Warehouse City Espresso




Cafenorte Co-operative

Cup Profile

Milk Chocolate, Cream, Red Grape




Washed. Soaked in tanks for 18 hours and sun-dried for 4-5 days


North of Valle del Cauca


Castillo, Caturra, Colombia



Cup Score





Bahareque Torra is a regional blend produced by around 400 smallholders from municipalities such as El Aguila, Ansermanuevo and Toro in the far North of Valle del Cauca. The coffee is bought in parchment and processed by Cafenorte - Cooperativa de Cafetaleros del Norte del Valle. It’s named after bahareque, a flexible type of bamboo wall created by the indigenous population and still very common in today’s local constructions, and Torra, a local mountain. The area is rich in biodiversity and crossed by one of the country’s main rivers, Cauca, whose waters are used in the soaking of cherries to produce this beautiful and clean washed coffee. 


Cafenorte started in 1963 working as any other co-operative, but it went through a big change for the best around 15 years ago when Julian Gonzales took over management. Then, they decided to “listen to the farmers” as they put it. Faced with an ageing membership, low education levels (they say even now 80% of the farmers only have primary education and 15% are analphabets) and bad market prices, Cafenorte decided to push for technical training and quality.

The co-op created the first SCA certified cupping lab in Colombia and started promoting economic inclusion through specialty coffee. They provide training in agricultural practices, soil analysis, responsible use of inputs, cupping and barista skills. They also train and certify Q-Graders. As a way to encourage the new generations to remain in coffee, Cafenorte also offers school kits for kids and has granted scholarships to help graduate more than 100 youths in areas such as Agricultural Technology and Agroindustrial Operations.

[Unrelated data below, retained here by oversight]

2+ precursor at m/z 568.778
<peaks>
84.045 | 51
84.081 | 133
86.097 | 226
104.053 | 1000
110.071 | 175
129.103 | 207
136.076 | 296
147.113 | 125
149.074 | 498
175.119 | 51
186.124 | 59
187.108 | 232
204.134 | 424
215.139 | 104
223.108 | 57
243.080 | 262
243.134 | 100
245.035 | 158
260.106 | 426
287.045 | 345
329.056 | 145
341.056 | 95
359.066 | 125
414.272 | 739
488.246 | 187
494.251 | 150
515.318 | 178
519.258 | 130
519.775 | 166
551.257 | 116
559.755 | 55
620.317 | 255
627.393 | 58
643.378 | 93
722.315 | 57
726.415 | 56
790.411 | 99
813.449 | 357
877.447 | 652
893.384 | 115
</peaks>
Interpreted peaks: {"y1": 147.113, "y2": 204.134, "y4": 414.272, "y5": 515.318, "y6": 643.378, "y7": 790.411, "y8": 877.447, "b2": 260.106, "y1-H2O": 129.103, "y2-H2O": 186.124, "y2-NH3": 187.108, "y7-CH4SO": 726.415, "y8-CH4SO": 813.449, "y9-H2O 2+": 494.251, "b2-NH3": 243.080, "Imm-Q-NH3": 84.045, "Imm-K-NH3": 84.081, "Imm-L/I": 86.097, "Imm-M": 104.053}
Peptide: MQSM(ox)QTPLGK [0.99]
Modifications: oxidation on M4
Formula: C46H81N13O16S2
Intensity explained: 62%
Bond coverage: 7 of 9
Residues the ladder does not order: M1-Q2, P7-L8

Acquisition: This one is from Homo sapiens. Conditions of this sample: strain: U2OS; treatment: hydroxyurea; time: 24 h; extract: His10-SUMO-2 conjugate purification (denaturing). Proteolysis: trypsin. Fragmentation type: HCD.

Valle del Cauca is recognised as a Coffee Cultural Landscape (CCLC) by Unesco. A cultural landscape is an area that represents a long and intimate relationship between people and their natural environment manifested by specific techniques of land use that guarantee and sustain biological diversity, generate beliefs and traditional customs and embody a spiritual relationship of people with nature. In Colombia, coffee farms are usually located on steep mountain ranges with vertiginous slopes. Over the centuries, the challenging terrain has had a dramatic influence on architecture, plot layouts, land-use and way of life.